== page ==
IMC 2013: Sessions

Session 1523: Pleasure of Senses, I: Consumption, Taste, and Fragrance

Thursday 4 July 2013, 09.00-10.30

Moderator/Chair:Iona McCleery, Institute for Medieval Studies / School of History, University of Leeds
Paper 1523-a'Wynsum stenc': The Whale's Sweet Smell in the Physiologus Tradition
(Language: English)
Sarah Corrigan, Department of Classics, National University of Ireland, Galway
Index terms: Language and Literature - Old English, Language and Literature - Greek, Language and Literature - Latin
Paper 1523-bTasting Sweetness: Pleasures of the Mouth in Dante and Pearl
(Language: English)
R. James Goldstein, Department of English, Auburn University, Alabama
Index terms: Language and Literature - Middle English, Language and Literature - Italian, Philosophy, Theology
Paper 1523-cChoice: Spices and Dyes in Late Medieval Lucca
(Language: English)
Daniel Jamison, Centre for Medieval Studies, University of Toronto, Downtown
Index terms: Daily Life, Economics - Trade, Economics - Urban, Military History

Paper -a:
The Old English Physiologus poem know as The Whale describes this creature’s ability to emit an alluring odour, by which it draws into its mouth, and then devours, smaller fish. This passage is predominantly discussed in terms of its Christian allegorical significance: the whale symbolises the Devil and its pleasurable smell his powers of temptation. The association of pleasant odours with saintly figures is well-evidenced, but there appear no such precedent for the Devil. This paper explores the origins of this characteristic in the Physiologus tradition beyond its theological and rhetorical significance, including its relationship to sweet-smelling creatures in Greek and Latin analogues and sources.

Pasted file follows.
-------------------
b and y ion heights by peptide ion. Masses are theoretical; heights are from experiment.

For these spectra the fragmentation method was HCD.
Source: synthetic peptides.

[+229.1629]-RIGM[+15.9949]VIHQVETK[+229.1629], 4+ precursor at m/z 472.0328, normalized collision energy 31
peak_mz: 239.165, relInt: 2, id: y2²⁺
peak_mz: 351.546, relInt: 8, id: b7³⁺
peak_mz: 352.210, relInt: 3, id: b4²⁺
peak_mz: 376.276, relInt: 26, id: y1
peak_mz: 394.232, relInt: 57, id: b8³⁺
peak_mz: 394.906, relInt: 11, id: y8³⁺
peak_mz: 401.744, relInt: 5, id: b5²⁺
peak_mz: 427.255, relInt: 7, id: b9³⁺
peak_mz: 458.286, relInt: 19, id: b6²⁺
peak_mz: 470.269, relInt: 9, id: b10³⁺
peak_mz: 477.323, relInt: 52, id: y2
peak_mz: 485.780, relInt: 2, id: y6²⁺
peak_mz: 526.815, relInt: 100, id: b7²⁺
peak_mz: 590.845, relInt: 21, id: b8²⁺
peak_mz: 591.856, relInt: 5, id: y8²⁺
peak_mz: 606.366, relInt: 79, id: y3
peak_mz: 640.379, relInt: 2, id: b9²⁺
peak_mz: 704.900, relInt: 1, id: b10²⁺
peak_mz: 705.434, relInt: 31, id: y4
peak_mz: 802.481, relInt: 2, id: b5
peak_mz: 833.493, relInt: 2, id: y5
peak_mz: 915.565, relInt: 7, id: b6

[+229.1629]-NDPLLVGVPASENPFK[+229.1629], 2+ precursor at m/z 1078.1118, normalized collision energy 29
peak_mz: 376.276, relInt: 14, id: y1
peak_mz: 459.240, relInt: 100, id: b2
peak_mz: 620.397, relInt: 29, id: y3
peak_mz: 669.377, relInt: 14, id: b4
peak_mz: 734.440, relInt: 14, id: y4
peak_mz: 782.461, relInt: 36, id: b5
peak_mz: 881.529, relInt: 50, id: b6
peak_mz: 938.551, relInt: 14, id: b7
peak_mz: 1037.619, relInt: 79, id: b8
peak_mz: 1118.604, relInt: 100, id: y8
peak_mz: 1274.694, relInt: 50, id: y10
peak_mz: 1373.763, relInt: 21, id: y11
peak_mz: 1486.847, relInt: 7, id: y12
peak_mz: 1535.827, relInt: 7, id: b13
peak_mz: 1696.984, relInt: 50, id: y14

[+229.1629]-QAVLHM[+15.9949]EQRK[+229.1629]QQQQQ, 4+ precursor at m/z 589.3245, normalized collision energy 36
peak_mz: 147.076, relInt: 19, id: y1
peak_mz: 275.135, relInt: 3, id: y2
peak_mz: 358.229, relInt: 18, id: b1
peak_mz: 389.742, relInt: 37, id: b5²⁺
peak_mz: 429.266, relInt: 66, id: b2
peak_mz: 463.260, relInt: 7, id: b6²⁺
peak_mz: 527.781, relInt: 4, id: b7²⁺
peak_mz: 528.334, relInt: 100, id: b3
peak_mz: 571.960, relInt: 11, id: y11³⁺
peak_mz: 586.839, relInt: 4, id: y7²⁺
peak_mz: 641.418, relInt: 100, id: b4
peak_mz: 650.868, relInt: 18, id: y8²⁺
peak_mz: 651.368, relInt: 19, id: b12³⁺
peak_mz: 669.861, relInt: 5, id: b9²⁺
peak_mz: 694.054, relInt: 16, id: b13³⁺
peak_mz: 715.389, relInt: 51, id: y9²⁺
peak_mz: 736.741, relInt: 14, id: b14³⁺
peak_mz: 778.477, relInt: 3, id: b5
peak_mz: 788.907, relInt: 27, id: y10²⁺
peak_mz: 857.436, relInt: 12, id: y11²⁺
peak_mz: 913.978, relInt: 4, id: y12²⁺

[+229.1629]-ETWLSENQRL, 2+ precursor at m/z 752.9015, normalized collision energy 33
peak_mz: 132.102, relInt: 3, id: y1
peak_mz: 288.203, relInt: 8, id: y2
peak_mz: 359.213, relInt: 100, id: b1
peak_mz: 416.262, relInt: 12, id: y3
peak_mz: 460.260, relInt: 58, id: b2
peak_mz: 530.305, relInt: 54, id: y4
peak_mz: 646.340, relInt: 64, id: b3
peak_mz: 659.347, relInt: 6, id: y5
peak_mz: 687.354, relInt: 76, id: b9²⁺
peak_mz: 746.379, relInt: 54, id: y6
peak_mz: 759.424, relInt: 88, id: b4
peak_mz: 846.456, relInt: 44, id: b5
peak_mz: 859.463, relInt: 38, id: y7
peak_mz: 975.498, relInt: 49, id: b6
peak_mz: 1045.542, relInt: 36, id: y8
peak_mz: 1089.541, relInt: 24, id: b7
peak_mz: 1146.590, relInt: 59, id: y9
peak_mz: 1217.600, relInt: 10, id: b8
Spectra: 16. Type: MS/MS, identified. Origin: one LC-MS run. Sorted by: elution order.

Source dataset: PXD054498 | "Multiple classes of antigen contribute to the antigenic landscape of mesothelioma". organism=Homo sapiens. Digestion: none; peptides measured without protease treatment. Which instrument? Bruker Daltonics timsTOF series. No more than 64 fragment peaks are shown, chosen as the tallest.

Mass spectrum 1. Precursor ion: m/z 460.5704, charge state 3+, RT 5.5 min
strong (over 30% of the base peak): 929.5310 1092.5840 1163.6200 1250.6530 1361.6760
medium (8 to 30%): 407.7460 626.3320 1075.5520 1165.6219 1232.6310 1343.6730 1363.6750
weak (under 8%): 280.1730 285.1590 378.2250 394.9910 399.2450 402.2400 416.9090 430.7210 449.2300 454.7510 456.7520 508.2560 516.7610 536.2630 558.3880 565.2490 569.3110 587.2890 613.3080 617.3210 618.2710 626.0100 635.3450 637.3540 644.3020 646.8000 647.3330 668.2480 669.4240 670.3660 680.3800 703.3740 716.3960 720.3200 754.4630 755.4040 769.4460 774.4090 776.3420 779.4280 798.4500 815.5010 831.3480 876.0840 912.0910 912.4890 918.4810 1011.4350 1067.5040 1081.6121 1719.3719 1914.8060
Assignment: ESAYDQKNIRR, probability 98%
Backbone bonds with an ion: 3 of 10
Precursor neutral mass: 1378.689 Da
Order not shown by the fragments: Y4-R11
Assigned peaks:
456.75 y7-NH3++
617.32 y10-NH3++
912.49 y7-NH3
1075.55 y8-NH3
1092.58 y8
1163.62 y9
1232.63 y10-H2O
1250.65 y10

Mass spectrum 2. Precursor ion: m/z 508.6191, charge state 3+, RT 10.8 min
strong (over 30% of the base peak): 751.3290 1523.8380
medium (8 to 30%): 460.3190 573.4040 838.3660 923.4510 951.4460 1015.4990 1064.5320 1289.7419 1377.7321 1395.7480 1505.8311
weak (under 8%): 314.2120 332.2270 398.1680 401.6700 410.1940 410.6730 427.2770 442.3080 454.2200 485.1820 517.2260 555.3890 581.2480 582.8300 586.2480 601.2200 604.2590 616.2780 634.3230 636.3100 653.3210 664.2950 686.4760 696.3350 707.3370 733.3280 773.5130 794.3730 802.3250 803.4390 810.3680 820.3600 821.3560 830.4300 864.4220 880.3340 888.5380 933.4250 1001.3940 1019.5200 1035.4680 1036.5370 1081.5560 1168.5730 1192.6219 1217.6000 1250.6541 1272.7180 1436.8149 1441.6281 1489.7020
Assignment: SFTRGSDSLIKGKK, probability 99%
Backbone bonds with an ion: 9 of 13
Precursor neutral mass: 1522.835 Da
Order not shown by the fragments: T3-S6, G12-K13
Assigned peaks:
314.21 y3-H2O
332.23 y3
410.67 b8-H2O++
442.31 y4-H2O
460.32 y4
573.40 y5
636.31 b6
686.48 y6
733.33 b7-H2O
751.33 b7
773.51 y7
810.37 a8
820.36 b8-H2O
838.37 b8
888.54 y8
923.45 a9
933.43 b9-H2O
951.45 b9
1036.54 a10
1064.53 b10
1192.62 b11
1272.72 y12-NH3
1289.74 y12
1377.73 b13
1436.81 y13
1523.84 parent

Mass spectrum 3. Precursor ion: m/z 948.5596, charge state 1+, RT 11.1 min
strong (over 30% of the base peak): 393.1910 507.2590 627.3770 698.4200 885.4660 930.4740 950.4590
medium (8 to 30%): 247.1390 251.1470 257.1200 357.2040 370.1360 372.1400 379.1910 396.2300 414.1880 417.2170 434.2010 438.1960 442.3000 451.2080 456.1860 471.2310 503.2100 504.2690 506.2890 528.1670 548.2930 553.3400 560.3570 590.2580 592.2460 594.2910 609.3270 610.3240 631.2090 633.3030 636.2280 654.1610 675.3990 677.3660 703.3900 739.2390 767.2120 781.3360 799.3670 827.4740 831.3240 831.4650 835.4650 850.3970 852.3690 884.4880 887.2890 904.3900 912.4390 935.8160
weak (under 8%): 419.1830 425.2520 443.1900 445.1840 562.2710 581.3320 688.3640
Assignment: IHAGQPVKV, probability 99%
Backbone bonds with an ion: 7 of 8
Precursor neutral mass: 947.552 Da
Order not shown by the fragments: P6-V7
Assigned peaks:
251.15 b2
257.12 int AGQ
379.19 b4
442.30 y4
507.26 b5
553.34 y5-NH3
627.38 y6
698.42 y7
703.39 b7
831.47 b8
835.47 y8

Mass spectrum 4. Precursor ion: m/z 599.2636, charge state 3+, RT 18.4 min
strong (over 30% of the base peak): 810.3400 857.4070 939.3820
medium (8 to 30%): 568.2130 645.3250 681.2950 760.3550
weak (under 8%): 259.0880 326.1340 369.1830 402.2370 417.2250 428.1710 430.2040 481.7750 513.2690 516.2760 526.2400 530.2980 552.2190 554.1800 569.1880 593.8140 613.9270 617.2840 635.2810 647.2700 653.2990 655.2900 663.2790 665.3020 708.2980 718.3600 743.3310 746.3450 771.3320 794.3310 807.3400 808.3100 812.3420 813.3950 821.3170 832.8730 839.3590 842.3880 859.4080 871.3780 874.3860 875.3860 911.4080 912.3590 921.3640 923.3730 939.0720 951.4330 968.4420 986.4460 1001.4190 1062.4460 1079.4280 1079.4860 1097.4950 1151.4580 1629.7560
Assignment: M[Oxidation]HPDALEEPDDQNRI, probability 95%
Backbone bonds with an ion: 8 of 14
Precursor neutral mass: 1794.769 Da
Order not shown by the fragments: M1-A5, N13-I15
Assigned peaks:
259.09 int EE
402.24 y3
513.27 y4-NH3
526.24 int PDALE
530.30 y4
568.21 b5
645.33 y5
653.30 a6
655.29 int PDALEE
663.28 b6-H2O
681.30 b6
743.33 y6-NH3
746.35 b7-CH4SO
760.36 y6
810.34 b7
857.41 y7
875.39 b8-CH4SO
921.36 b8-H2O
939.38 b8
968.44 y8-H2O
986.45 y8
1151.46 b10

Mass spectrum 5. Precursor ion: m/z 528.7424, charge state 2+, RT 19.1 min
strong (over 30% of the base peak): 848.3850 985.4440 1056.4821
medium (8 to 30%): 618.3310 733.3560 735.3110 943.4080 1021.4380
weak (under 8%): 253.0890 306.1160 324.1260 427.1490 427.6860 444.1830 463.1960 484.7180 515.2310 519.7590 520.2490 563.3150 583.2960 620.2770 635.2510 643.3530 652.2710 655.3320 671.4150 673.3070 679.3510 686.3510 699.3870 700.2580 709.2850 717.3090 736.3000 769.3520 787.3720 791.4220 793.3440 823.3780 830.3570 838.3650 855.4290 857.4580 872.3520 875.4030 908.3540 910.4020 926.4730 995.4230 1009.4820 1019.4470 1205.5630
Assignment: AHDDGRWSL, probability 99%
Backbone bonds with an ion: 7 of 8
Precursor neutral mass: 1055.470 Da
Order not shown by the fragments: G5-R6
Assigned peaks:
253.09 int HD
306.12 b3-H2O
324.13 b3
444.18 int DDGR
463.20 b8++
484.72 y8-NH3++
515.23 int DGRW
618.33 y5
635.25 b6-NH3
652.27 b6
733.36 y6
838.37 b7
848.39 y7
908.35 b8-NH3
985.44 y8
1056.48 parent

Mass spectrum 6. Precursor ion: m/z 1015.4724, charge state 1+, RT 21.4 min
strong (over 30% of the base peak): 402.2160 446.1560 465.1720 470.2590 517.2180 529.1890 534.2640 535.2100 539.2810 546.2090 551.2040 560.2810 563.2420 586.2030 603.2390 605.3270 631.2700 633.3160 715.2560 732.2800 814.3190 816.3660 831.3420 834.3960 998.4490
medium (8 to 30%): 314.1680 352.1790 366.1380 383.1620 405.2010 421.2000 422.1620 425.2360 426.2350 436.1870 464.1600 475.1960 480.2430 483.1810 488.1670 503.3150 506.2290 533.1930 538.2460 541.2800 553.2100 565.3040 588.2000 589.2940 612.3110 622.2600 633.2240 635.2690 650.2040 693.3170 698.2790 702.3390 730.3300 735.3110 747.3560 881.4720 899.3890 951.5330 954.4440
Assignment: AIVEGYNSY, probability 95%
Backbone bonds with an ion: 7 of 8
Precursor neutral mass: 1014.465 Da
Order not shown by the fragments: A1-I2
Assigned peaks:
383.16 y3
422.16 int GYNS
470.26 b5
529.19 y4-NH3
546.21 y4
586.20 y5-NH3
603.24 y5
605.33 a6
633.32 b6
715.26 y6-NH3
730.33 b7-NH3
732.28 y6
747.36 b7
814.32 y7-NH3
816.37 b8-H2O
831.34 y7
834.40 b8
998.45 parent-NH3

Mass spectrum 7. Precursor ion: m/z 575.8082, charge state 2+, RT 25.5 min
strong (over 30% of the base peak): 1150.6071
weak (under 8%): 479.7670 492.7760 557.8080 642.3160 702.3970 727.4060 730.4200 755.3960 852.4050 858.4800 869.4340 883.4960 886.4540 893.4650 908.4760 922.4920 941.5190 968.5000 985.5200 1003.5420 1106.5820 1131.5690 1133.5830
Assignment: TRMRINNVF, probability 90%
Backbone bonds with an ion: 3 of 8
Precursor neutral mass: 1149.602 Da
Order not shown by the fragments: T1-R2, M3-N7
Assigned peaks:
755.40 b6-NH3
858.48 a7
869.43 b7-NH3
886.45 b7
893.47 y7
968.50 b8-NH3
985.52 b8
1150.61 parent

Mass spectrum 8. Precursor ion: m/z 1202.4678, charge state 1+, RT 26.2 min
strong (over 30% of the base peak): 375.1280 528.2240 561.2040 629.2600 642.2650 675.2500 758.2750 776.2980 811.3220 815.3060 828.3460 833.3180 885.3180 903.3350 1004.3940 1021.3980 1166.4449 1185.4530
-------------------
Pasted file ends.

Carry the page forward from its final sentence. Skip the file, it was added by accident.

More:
Paper -b
Aristotle taught that the five senses form a natural hierarchy, with vision the highest, hearing next, and the others far below. Since human beings were thought to unite corporeal and spiritual substances, sweetness offered the Middle Ages a paradigm for the dual nature of pleasure in two rival systems of explanation, the natural sciences and theology. After sketching the materialist account of tasting sweetness represented by Aquinas on De anima, I survey the use of sweet pleasures in St Bernard’s Commentary on the Song of Songs, Dante’s Commedia, and the Middle English Pearl. Although sweetness is a temptation to carnal sin, it is also a necessary vehicle for describing the highest rewards available to the soul.

Paper -c:
Lucca’s surviving customs books provide a rare opportunity to observe a medieval city’s consumption patterns. And what consumables are as alluring as spices and dyes, delights of the tongue and the eye? In this paper, I will track Lucchesi traders importing these and similar fine substances in significant quantities: cinnamon, saffron, and sugar; kermes, indigo, and orchil. Between 1370 to 1410, four decades for which we possess a remarkably complete series of tax records, Lucca experienced war and peace, plague and plenty; I aim to show how the merchants of pleasure navigated their native city’s difficulties and exploited new opportunities.